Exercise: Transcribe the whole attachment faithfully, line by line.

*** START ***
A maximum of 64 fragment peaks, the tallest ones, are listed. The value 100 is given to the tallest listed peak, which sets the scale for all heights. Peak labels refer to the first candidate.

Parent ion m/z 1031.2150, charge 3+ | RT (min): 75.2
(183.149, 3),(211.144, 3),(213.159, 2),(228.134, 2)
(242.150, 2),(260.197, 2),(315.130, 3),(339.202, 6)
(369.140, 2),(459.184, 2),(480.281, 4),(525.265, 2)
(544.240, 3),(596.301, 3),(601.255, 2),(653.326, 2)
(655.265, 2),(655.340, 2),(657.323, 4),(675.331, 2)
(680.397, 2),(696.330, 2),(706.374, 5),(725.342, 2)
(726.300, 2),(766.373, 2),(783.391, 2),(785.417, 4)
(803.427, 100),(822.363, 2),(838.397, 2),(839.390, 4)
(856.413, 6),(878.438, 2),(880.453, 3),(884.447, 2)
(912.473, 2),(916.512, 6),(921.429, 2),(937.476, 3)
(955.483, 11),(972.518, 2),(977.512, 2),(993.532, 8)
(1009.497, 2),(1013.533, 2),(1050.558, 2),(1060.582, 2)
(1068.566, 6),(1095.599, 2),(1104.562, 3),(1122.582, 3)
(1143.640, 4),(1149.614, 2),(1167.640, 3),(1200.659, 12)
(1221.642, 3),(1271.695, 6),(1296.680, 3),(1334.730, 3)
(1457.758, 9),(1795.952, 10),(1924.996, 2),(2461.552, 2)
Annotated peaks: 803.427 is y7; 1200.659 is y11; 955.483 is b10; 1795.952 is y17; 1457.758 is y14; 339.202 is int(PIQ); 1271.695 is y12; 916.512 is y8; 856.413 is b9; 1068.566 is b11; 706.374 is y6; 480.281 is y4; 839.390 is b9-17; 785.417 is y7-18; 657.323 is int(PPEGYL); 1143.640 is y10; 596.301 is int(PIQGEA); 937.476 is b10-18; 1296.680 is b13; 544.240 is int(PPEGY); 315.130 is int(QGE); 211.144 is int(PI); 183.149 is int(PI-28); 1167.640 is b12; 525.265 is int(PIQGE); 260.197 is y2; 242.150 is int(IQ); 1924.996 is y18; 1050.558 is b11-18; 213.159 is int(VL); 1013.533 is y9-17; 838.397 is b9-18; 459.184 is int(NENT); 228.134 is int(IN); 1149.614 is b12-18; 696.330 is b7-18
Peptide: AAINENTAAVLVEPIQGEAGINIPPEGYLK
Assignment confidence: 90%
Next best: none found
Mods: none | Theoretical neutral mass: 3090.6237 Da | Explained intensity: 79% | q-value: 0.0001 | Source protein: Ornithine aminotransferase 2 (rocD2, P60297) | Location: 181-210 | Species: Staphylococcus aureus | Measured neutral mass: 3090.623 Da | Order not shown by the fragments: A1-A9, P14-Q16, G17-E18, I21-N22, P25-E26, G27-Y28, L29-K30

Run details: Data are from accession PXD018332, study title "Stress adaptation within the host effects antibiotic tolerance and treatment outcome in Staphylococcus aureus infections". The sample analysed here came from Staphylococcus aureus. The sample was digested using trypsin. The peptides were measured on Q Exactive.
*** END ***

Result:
A maximum of 64 fragment peaks, the tallest ones, are listed. The value 100 is given to the tallest listed peak, which sets the scale for all heights. Peak labels refer to the first candidate.

Parent ion m/z 1031.2150, charge 3+ | RT (min): 75.2
(183.149, 3),(211.144, 3),(213.159, 2),(228.134, 2)
(242.150, 2),(260.197, 2),(315.130, 3),(339.202, 6)
(369.140, 2),(459.184, 2),(480.281, 4),(525.265, 2)
(544.240, 3),(596.301, 3),(601.255, 2),(653.326, 2)
(655.265, 2),(655.340, 2),(657.323, 4),(675.331, 2)
(680.397, 2),(696.330, 2),(706.374, 5),(725.342, 2)
(726.300, 2),(766.373, 2),(783.391, 2),(785.417, 4)
(803.427, 100),(822.363, 2),(838.397, 2),(839.390, 4)
(856.413, 6),(878.438, 2),(880.453, 3),(884.447, 2)
(912.473, 2),(916.512, 6),(921.429, 2),(937.476, 3)
(955.483, 11),(972.518, 2),(977.512, 2),(993.532, 8)
(1009.497, 2),(1013.533, 2),(1050.558, 2),(1060.582, 2)
(1068.566, 6),(1095.599, 2),(1104.562, 3),(1122.582, 3)
(1143.640, 4),(1149.614, 2),(1167.640, 3),(1200.659, 12)
(1221.642, 3),(1271.695, 6),(1296.680, 3),(1334.730, 3)
(1457.758, 9),(1795.952, 10),(1924.996, 2),(2461.552, 2)
Annotated peaks: 803.427 is y7; 1200.659 is y11; 955.483 is b10; 1795.952 is y17; 1457.758 is y14; 339.202 is int(PIQ); 1271.695 is y12; 916.512 is y8; 856.413 is b9; 1068.566 is b11; 706.374 is y6; 480.281 is y4; 839.390 is b9-17; 785.417 is y7-18; 657.323 is int(PPEGYL); 1143.640 is y10; 596.301 is int(PIQGEA); 937.476 is b10-18; 1296.680 is b13; 544.240 is int(PPEGY); 315.130 is int(QGE); 211.144 is int(PI); 183.149 is int(PI-28); 1167.640 is b12; 525.265 is int(PIQGE); 260.197 is y2; 242.150 is int(IQ); 1924.996 is y18; 1050.558 is b11-18; 213.159 is int(VL); 1013.533 is y9-17; 838.397 is b9-18; 459.184 is int(NENT); 228.134 is int(IN); 1149.614 is b12-18; 696.330 is b7-18
Peptide: AAINENTAAVLVEPIQGEAGINIPPEGYLK
Assignment confidence: 90%
Next best: none found
Mods: none | Theoretical neutral mass: 3090.6237 Da | Explained intensity: 79% | q-value: 0.0001 | Source protein: Ornithine aminotransferase 2 (rocD2, P60297) | Location: 181-210 | Species: Staphylococcus aureus | Measured neutral mass: 3090.623 Da | Order not shown by the fragments: A1-A9, P14-Q16, G17-E18, I21-N22, P25-E26, G27-Y28, L29-K30

Run details: Data are from accession PXD018332, study title "Stress adaptation within the host effects antibiotic tolerance and treatment outcome in Staphylococcus aureus infections". The sample analysed here came from Staphylococcus aureus. The sample was digested using trypsin. The peptides were measured on Q Exactive.